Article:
But what you’re also managing is a company-wide change in approach to:

  • Managing data
  • Making decisions
  • Setting (and reaching) goals
  • Pursuing opportunities
  • Providing customer service
  • Collaborating with vendors
  • And so much more

Automating processes and taking data out of silos are great things, but they won’t change the way your employees approach their work, individually or collectively. Employees have to make the mental shift that will cause the behavioral shifts that will drive the results that lead to progress—and ERP system ROI. In a nutshell, that’s a culturally-supported digital transformation.

But how do you get there?

Building a culture that welcomes digital transformation

 It’s well documented that you can’t just plug in new technology and watch change happen. According to a Gartner Group survey, the top internal roadblock to their success is “culture challenges to accept change.” This is seconded by the experts at Harvard Business Review, who say, “for organizations seeking to become more adaptive and innovative, culture change is often the most challenging part of the transformation.”

It’s not easy. But don’t let this discourage you—we’re just stressing the importance of taking a thoughtful approach to fostering culture change.

The latest MIT Sloan Management Review and Deloitte digital business study concludes that digital maturity (when a company has effectively transformed processes, talent engagement, and business models) is the product of strategy, culture and leadership. In fact, here are three of the characteristics shared by the most digitally-mature organizations:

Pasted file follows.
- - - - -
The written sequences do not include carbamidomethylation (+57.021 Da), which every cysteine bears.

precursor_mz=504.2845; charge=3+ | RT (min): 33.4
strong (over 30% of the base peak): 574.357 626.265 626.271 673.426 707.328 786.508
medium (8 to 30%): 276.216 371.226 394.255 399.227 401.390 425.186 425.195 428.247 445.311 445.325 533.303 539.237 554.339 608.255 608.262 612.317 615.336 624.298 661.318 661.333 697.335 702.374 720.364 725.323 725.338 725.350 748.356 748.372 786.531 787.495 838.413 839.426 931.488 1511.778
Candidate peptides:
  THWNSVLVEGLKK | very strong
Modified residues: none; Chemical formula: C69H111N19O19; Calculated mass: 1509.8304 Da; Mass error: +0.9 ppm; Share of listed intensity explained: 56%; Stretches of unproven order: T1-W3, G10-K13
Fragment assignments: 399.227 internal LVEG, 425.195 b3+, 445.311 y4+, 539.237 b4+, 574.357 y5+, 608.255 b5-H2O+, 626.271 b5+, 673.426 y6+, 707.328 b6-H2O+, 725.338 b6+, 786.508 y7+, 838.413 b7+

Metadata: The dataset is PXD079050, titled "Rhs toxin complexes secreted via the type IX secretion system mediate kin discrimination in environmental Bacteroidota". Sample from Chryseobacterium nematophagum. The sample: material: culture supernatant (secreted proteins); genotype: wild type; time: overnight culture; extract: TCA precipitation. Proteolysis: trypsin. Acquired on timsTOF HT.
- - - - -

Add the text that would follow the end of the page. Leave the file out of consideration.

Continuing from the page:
• More than 80% have a clear and coherent digital strategy (unlike most SMBs, who often do not have a corporate strategy or digital strategy)
  • Nearly two times as likely as less digitally mature entities to have a single person or group leading the effort
  • They’re four times more likely to provide employees with needed skills than are organizations with less digital maturity

 The must-haves for digital transformation success

Taking the cue from these more digitally-mature organizations, let’s explore three must-haves for fostering a healthy, tech-friendly culture:

 1. Set (and share) a digital strategyPut pen to paper and commit to implementing growth-enabling technology. Prioritize your initiatives and set them into motion. A third-party IT consultant or friendly tech vendors can help you assess your current situation and create a roadmap for moving forward.